Concord, Fort Meade, Clearwater,
DeLand, Eustis, Fort Lauderdale, Fort
Pierce, Chipley, Hillsborough, Gaines Gainesville,
ville, Gainesville, Gwynne, Inverness, Lake City,
Leesburg, Tallahassee, .Lakeland,
Largo, Manatee county, Madison, Mi Miami,
ami, Miami, Melrose, Milton, Monteverde,
Key West, Monticello, Moore Haven,
New Smyrna, Kissimmee, Orlando,
Palmetto, Ocala, Plant City, Palatka,
Qumcy, Pensaeola, Panama City, St. m
Petersburg, Live Oak, Summerlin In-
stitute, Sanford, Seabreeze, St. Au Augustine,
gustine, Augustine, Titusville, Trenton, Umatilla,
Walton county, Wauchula, West Palm
'Beach, Winter Haven, Winter Park
and Punta Gorda.
A good bargain is to jet what 'you
want when you want it at a reason-
: able price. Low prices are not always
bargains when if comes to buying
FURNITURE. Thetis Bros. S0-t



TWO

OCA LA EVESLVG STAB, SATURDAY, JANUARY 7, 1522

Ocala Evening Star
rnbllahetl Eer" Itj Kieept Sudr T
STAR PUBLISHING COMPANY,
OCALA, tLURJDA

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Readlnic oUte Five cents per line
for first insertion; turee cents per line
lor each suuseuueiii insertion. One
rhansie a week aiio.ved on readers with
out extra compociLion cnarges.
Legal advertisements .at legal rates
The world will approve when the
Irish turn their shiualehs into hoe
handles.
The DeLand News is justifiably re
joicing over the completion of an up
to-date and hanosome theater in its
city.
Shouldn't Henry Ford have a cita
tion or something else distinguished
for his services in helping to starve
horseflies ?
Our sailors at Shanghai, preparing
to settle an international difficulty
with their, fists, found themselves op
posed by knives in the h nds of their
Italian opponents. It isn't France
alone that should be reluctant to give
up the submarine.
Strange it is, but true, that Arthur
Griffith, who has probably suffered
hundred times more for Ireland than
Valera, and who was in prison in Dub
liii when Valera was living luxurious luxuriously
ly luxuriously in a New York hotel, is now trying
to bring the English and Irish to together,
gether, together, while Vaiera is striving to
keep them apart.
The announcement of Representa Representative
tive Representative Frank Clark that he will be a
candidate for re-election to his seat
in the House makes Senator Trammell
the proper and logical person to suc succeed
ceed succeed himself. Mr. Trammell has not
set any rivers on lire fire since March
4, 1917, but lie has oeen a hardwork hardworking
ing hardworking and useful senator and we can see
no reason why he should not have a
second term.
Tallahassee people will be especial especially
ly especially pleased to note that extensive im improvements
provements improvements on the capitol have been
started. The more that is expended
now will mean the more difficult it
will be to get removal under way in
the years to come. Plant City Cour Courier.
ier. Courier. Well, we don't know. Those things
work out unexpectedly some times.
The dispatch from Representative
Hunter, at Tallahassee Friday, that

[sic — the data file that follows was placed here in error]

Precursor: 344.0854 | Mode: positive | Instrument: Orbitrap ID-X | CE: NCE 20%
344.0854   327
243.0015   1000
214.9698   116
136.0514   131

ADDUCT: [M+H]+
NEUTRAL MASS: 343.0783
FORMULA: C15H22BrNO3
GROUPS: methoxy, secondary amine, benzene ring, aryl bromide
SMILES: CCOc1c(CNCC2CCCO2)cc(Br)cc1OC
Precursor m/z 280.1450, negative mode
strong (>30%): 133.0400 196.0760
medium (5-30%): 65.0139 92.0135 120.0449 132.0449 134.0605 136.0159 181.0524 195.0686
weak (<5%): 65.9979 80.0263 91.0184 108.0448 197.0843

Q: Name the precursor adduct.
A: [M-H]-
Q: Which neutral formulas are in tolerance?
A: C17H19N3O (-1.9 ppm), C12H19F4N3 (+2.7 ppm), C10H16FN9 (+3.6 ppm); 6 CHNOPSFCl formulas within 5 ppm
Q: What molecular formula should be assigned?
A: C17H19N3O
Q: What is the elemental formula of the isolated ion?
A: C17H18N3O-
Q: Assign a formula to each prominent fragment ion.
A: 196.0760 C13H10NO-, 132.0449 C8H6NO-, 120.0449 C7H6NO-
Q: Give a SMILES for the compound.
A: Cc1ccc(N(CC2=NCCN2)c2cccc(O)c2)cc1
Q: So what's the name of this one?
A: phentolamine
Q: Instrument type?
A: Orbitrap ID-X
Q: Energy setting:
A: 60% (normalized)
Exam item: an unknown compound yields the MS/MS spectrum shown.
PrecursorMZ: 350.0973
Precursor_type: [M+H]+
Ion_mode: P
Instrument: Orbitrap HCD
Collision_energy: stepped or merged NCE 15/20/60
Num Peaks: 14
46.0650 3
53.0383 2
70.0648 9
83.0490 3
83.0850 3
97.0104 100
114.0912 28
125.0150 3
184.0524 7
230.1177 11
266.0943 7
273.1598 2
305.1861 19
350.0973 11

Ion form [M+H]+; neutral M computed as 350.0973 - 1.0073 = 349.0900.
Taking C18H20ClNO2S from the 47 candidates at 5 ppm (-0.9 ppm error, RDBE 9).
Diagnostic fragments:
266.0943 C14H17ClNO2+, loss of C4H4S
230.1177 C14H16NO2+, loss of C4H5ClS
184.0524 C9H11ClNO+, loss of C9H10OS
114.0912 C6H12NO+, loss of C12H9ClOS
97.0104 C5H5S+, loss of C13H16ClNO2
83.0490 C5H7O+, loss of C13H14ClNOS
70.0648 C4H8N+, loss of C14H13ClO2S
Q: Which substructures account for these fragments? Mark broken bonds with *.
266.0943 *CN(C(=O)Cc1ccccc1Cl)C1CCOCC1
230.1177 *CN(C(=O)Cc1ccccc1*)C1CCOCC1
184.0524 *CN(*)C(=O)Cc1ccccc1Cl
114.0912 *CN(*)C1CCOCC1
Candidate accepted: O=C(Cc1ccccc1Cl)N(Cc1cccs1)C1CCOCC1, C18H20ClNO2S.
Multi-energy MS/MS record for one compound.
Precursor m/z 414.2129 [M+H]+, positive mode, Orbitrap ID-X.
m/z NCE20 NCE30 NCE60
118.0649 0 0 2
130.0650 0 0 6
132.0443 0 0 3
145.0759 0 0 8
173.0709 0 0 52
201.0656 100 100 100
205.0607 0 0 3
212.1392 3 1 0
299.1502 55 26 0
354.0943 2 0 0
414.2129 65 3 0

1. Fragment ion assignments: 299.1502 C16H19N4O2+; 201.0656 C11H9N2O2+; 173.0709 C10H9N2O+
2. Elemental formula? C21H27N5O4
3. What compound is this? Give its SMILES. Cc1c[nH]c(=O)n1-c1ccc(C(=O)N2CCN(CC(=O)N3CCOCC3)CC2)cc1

autos carrying children to and from
schools would not have to pay the reg regular
ular regular auto for hire license tax, was
good news for our county authorities.
There is no real reason why any such
tax should be paid and it would add
greatly to the county expense. Charlie
Hunter evidently didn't think his work
for the county finished when the leg legislature
islature legislature adjourned.
One of Tom Watson's witnesses, a
young man yet suffering from shell shell-shock,
shock, shell-shock, testified to the Senate commit committee
tee committee that he saw an officer shoot down
his own men. Unfortunately for Tom
and his cause, the witness gave the
names of other ex-service men to cor corroborate
roborate corroborate his testimony, but these men
testified they knew nothing of the oc occurrence;
currence; occurrence; neither could any other wit witnesses
nesses witnesses against the officer be found. A
few more days and perhaps even Wat Watson
son Watson will realize that he has made a
fool of himself.
A recent issue of the Miami Me Metropolis
tropolis Metropolis contained a picture of Miss
Ruby Douglass of Arch Creek, a stu stu-,
, stu-, dent of the Miami high school, who
has been voted the most pretty and
popular girl in the class. Miss Doug-
lass is a niece of Mr. S. M. Lummus
anoV-Mrs. A. A. Winer of this city, and
the daughter of Mr. and Mrs. George
Douglass, who made their home here
before removing to the East Coast.
Regarding the original of the picture,
the Metropolis says:
"Miss Ruby Douglass received quite
a flattering and distinguished honor

this 'eek. The Miami Club of the

state university at Gainesville wrote
to the president of the graduating ;
class of the Miami high school, asking
for a sponsor for the graduating j
class, the young lady to have two es- j

sential points in order to qualify, theied butter upon regulated bread (hot)
one being that she must be the pret-jmade from regulated flour risen with

tiest girl in the class, and the other